In my continuing effort to study and immerse myself into the early 20th century, I recently finished reading 1000 Turn-of-the-Century Houses. The book is a collection of floorplans from the late 1890s and early 1900s.
The floorplans were all drawn by a St. Louis architect named Herbert Chivers. He compiled them into a book he published in 1910 called Artistic Homes. Throughout the book are testimonials as well as statements by Chivers stating the virtues of working with an architect. Chivers strikes me as someone who would be difficult to work with. For example, he stated that he could not be bothered with simple inquiries because the people who ask them aren’t serious about buying his plans.
I noticed immediately that homes at that time were not sold by square footage. A few listed the widths and depths, so I was able to calculate that the houses ranged from 800 to nearly 6,000 square feet. The plans were sold for $5 to $15, and the homes cost from $500 to around $3,500 to build.
I also noticed that features we think of as being quite modern were already in place in these homes. These features include:
- Walk-in pantries
- Nine or 10 foot ceilings
- Walk-in closets/large closets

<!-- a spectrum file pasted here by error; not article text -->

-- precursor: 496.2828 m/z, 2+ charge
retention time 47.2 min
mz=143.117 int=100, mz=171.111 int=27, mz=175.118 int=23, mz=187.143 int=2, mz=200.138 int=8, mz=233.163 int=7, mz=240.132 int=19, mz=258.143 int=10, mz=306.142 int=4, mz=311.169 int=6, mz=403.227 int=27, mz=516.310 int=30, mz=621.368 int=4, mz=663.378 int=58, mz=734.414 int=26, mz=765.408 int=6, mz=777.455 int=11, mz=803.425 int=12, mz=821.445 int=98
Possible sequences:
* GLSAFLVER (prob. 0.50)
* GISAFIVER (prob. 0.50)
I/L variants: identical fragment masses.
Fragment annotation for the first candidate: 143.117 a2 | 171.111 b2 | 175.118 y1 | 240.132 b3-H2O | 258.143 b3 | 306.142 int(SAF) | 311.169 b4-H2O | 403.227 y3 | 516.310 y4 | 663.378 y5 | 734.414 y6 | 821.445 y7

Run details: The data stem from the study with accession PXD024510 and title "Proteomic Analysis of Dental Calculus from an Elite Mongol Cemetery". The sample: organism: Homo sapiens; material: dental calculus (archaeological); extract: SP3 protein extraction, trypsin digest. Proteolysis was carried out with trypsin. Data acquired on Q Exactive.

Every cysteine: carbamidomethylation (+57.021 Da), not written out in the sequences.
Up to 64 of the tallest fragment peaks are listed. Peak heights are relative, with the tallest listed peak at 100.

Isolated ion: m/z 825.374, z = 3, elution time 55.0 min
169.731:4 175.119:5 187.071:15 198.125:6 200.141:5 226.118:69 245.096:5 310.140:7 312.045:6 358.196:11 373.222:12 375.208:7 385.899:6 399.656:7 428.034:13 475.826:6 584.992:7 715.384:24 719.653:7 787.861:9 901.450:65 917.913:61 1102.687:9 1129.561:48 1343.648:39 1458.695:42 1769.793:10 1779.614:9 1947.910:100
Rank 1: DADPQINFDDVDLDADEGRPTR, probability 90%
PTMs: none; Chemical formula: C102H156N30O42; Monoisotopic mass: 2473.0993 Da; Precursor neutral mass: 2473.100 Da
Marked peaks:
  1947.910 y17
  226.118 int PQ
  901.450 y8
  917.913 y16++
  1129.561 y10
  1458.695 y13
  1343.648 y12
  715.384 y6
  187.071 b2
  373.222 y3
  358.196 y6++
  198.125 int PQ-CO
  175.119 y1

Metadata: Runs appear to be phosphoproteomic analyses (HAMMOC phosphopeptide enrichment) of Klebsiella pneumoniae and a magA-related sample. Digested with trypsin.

- Water closets, although by 1900 these were falling out of disfavor for a toilet combined with the rest of the bathroom.
- Nearly all contained an office, den or library.
- Laundry rooms
Some features that were different were:
- The kitchen was closed off from the rest of the house. This is a feature I wish we still had. Who wants to see a sink full of dirty dishes or a messy kitchen when entertaining guests?
- Servant quarters
- Music rooms
- Sewing rooms
- Storage rooms
- Trunk rooms
- Girl’s rooms and boy’s rooms. I’m unfamiliar with these terms, and I’m wondering if they were playrooms.
Other things the homes had in common:
- Having one to eight bedrooms which were mostly labeled “chambers” although a few were called “bedrooms.”
- While many homes today have a family room and a sitting room, these houses had a parlor and a sitting room.
- Many times a bedroom was located near the kitchen and the other rooms were upstairs. These were large rooms and, therefore, were not servants’ rooms. Could they have been guest bedrooms?
- Bathrooms were usually on the ground floor. Is this because of easy access for guests, keeping them out of the private parts of the house?
- Access to the basement from both inside and outside the home.
- Foyers were called “reception rooms”.
- Many had more than one staircase.
I would love to see some photographs of these homes once they had been completed.
Have you ever lived in a Victorian house? Leave a comment below.
Enjoyed reading this post? Join the mailing list and receive updates in your inbox whenever a new post is published. Simply enter your email address in the form on the bottom right of this page.
Latest posts by Melina Druga (see all)
- World War I Led to Prohibition - August 14, 2017
- At This Rate It’ll Take Me 100 Years to Finish My Novel - August 4, 2017
- America’s Preparedness Movement - July 31, 2017